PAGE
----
2.2 Direct proportion
In a recipe the quantity of each ingredient needed depends upon the number of portions. As the number of portions increases, the quantity required increases. The quantity per portion is the same. This is called direct proportion. The quantity is said to be directly proportional to the number of portions. If 2 potatoes are required for one portion, 4 will be required for two portions etc. A useful method for direct proportion problems is to find the quantity for one and multiply by the number you want.
John lives with three cats. His daughter asks him to look after her cat for a week while she goes away. John normally buys two tins of cat food a day for the three cats. How many tins should he buy for the four cats for a week?
There are several ways to do this. Here is one.
3 cats eat 2 tins a day
1 cat eats tin a day
4 cats eat tins a day
4 cats eat tins a week
So John should buy 19 tins for the week.
Note it helped to simplify the problems by considering 1 cat, rather than going straight to 4 cats.
Debbie is checking her phone bill. Her mobile phone calls have all been charged at the same rate, 30 pence per minute. (Call charges are rounded to the nearest penny and charged to the nearest second.)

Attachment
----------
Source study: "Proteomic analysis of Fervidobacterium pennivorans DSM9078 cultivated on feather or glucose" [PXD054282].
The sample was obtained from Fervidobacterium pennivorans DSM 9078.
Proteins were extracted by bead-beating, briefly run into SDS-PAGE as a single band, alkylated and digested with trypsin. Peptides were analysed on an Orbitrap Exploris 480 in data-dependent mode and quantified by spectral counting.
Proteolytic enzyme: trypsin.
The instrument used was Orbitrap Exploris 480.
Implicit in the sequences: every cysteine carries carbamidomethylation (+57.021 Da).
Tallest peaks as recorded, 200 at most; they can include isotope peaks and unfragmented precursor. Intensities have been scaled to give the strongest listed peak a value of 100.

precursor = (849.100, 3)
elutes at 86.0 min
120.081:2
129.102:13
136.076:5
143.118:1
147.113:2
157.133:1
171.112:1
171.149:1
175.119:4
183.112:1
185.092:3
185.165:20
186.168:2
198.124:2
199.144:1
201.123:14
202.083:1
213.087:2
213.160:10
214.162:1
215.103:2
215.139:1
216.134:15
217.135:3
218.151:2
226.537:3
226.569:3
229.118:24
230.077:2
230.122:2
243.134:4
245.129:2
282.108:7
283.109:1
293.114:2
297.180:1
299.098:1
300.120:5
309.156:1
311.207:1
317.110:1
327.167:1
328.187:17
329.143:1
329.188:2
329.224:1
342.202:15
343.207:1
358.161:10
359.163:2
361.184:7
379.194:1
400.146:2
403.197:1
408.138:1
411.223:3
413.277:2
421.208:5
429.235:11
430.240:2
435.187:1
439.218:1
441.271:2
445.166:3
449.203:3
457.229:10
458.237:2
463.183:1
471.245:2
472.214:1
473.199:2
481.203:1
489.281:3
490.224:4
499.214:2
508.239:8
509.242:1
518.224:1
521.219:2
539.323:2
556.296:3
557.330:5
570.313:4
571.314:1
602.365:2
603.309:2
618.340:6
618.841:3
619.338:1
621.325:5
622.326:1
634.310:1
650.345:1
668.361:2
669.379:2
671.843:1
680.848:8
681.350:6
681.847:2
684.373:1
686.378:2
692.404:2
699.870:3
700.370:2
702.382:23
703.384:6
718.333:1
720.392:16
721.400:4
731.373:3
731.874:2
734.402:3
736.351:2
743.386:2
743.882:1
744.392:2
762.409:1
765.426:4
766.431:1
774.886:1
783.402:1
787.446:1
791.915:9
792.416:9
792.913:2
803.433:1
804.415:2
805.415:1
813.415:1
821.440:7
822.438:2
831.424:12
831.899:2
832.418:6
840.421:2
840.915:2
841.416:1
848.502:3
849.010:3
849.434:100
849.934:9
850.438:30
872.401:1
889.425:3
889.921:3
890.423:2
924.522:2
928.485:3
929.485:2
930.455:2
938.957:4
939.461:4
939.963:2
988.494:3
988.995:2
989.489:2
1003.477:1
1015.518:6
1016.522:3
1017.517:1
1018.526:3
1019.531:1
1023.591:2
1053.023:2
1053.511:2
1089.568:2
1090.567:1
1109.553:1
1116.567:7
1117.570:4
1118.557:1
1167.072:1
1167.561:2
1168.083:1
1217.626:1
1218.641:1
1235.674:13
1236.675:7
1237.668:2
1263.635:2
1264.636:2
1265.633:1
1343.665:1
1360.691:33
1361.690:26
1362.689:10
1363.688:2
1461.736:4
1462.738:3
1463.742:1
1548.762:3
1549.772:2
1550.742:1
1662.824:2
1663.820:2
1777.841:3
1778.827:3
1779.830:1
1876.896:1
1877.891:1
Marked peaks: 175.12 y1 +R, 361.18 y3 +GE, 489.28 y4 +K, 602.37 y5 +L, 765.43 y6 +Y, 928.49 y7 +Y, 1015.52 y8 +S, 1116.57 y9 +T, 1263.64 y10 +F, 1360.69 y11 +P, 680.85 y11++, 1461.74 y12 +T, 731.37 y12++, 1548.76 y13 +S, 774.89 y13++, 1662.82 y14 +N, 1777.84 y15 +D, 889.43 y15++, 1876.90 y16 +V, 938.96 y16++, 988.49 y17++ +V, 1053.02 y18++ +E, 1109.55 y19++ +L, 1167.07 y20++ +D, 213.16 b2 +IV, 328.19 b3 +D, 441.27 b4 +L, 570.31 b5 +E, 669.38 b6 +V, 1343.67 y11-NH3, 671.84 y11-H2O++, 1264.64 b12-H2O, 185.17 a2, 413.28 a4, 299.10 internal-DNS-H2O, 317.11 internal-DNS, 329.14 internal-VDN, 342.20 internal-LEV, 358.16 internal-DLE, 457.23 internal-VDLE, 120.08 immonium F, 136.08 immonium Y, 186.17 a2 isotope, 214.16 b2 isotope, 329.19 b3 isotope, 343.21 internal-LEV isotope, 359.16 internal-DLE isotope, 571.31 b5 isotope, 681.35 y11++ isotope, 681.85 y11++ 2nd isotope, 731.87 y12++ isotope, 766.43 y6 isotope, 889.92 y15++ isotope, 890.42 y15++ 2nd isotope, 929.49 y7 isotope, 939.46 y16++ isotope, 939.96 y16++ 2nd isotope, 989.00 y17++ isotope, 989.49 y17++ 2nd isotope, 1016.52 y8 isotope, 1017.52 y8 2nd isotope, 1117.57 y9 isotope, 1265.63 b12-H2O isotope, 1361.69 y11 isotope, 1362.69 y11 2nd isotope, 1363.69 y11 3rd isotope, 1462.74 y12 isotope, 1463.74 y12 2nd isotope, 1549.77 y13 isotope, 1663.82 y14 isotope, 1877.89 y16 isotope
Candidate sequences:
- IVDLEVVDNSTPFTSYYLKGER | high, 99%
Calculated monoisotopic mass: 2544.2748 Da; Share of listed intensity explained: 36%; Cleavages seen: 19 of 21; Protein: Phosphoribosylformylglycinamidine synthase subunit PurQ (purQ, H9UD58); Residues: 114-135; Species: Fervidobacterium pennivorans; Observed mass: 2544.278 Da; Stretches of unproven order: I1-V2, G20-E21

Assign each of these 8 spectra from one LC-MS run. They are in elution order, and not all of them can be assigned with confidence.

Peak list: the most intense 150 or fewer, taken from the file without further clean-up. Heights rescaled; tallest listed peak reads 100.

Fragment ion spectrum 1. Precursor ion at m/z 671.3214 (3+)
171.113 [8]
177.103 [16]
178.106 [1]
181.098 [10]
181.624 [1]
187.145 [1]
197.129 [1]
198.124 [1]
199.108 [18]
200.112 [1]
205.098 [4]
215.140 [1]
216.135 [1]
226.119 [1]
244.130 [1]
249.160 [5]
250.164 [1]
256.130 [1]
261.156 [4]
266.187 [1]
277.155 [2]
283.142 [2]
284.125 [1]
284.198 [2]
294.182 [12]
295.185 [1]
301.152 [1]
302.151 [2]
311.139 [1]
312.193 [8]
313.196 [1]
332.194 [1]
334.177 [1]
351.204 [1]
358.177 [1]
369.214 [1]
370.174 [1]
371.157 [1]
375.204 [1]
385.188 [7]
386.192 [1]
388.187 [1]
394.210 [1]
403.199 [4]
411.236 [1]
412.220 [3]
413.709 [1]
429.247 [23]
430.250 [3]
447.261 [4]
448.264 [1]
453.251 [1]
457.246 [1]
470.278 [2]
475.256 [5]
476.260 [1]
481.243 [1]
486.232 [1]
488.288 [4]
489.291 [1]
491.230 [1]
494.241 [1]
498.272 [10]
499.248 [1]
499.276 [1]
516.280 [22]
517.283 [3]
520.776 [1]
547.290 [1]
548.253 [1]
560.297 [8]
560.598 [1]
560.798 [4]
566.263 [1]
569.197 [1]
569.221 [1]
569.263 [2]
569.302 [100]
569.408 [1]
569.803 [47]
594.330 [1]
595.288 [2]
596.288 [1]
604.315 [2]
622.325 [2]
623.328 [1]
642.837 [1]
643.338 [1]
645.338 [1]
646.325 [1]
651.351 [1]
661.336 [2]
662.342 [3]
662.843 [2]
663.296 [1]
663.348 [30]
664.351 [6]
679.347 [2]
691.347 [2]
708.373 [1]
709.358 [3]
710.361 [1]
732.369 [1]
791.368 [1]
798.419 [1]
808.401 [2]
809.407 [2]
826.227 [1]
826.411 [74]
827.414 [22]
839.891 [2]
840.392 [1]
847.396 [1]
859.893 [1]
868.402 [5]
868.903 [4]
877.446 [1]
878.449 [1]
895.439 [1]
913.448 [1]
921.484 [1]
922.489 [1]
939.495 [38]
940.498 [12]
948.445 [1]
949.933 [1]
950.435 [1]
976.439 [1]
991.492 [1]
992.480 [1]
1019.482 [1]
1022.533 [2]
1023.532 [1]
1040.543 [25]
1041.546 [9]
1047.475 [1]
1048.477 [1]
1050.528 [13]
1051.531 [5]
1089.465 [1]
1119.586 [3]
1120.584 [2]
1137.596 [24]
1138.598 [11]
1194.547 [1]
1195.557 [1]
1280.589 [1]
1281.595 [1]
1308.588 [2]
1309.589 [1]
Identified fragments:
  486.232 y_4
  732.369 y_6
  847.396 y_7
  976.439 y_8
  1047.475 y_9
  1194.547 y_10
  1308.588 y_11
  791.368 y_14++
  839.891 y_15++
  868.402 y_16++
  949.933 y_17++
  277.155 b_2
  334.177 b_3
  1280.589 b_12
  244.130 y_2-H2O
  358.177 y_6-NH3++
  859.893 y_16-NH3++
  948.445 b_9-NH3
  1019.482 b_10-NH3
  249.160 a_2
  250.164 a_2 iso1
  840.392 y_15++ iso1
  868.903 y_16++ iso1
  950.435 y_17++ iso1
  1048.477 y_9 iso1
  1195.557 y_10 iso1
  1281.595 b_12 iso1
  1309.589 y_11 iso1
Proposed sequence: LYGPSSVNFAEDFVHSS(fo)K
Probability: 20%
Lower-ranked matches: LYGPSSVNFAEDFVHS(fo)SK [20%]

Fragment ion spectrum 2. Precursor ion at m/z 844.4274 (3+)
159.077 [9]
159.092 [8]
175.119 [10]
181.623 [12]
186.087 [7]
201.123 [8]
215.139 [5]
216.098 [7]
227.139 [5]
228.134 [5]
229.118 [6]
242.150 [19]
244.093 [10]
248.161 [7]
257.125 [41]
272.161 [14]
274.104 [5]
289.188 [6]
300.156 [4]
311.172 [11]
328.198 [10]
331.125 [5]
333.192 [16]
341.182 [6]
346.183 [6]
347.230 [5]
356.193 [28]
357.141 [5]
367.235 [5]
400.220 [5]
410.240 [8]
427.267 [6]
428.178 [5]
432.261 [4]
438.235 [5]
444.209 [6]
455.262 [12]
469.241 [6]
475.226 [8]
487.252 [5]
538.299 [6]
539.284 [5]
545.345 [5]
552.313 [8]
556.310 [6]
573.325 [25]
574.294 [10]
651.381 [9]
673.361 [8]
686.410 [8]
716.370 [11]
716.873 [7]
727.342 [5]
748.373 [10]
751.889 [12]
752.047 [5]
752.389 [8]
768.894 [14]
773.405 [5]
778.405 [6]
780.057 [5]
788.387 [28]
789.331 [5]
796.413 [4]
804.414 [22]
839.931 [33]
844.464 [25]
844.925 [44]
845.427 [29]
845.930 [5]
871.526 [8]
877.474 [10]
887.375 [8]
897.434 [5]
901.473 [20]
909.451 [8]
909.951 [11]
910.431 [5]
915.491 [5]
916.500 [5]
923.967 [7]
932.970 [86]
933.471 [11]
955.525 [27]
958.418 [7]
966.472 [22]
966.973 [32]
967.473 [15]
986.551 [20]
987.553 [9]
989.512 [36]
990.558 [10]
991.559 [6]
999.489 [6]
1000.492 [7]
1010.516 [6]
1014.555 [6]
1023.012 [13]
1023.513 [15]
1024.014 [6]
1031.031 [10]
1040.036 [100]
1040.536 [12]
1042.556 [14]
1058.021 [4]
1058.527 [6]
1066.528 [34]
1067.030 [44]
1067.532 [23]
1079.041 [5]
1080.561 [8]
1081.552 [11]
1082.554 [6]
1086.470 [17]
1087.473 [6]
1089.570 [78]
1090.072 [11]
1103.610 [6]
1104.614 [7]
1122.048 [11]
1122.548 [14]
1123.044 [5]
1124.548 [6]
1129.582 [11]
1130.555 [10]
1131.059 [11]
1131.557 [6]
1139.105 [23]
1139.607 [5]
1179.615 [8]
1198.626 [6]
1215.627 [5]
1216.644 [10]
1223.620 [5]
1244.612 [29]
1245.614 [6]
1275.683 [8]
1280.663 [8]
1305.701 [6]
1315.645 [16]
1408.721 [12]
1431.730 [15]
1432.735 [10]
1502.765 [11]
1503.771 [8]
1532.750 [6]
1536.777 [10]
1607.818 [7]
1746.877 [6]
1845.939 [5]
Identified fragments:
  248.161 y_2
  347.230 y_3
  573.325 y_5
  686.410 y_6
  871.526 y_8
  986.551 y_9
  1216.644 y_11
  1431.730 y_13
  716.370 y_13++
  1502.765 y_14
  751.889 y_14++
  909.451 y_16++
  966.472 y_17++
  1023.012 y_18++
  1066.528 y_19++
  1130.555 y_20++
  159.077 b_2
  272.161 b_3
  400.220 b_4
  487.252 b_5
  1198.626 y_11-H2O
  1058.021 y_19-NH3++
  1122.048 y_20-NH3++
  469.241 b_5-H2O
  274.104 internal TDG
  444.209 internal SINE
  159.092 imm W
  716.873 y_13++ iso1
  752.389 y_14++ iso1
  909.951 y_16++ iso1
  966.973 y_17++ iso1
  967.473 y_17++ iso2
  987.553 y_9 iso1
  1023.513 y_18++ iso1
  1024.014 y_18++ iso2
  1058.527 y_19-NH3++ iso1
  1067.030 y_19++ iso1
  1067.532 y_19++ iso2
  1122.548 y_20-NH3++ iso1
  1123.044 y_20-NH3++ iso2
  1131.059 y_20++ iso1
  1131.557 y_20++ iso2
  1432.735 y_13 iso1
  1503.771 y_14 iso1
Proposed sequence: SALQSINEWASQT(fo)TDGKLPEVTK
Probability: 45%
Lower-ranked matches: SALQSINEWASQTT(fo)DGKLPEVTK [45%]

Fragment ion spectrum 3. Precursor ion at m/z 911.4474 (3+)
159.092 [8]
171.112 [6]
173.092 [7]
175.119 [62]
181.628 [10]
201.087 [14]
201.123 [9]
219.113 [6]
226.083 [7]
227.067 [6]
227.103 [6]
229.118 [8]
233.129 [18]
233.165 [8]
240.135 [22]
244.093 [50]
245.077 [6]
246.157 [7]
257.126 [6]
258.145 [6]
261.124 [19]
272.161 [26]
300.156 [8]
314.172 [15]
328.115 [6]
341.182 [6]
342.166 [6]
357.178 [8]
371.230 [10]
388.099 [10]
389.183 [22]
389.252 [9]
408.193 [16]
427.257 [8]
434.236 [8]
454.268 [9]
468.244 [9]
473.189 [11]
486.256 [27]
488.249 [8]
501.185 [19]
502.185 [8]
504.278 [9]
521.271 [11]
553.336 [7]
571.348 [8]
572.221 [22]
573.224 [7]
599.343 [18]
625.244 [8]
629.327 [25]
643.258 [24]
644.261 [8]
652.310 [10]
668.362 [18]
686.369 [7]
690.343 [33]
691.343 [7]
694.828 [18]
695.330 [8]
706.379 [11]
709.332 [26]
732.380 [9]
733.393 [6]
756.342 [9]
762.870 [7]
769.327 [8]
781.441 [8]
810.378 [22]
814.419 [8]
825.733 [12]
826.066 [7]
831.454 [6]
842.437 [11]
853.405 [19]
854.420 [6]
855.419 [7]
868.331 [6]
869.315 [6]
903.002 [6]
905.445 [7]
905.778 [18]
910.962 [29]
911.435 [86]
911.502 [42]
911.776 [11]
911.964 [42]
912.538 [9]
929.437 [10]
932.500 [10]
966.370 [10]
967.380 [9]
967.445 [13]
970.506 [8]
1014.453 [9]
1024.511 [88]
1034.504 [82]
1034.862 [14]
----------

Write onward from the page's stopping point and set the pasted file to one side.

(a) She wants to check the cost of a call to her friend. The call lasted 7 minutes and 34 seconds. How much should she have been charged?
(b) How long, at this rate, can she speak to her friend if the call charge is to cost no more than £2.50?
(a) 1 minute cost 30 p. (i.e. 60 seconds for 30 p).
1 second for p = 0.5 p.
7 minutes 34 seconds is 454 seconds, costing 454 × 0.5 p = 227 p.
The call should have been charged at £2.27.
(b) 0.5 p will allow her to talk for 1 second.
1 p will allow her to talk for 2 seconds.
£2.50 (250 p) will allow her to talk for 250 × 2 seconds, = 500 seconds, i.e. 8 minutes 20 seconds.